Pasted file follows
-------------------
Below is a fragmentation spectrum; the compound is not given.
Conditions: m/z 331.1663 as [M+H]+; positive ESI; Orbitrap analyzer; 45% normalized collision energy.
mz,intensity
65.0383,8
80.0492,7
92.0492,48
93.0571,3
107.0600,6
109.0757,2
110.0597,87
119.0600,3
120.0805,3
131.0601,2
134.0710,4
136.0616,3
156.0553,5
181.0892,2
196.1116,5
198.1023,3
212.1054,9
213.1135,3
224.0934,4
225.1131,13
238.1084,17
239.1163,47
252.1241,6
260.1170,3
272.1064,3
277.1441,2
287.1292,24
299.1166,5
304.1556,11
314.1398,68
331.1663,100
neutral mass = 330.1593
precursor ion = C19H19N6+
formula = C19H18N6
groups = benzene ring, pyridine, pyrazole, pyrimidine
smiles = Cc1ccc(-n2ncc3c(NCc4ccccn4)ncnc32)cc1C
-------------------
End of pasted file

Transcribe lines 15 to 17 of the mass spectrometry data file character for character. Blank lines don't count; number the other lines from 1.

136.0616,3
156.0553,5
181.0892,2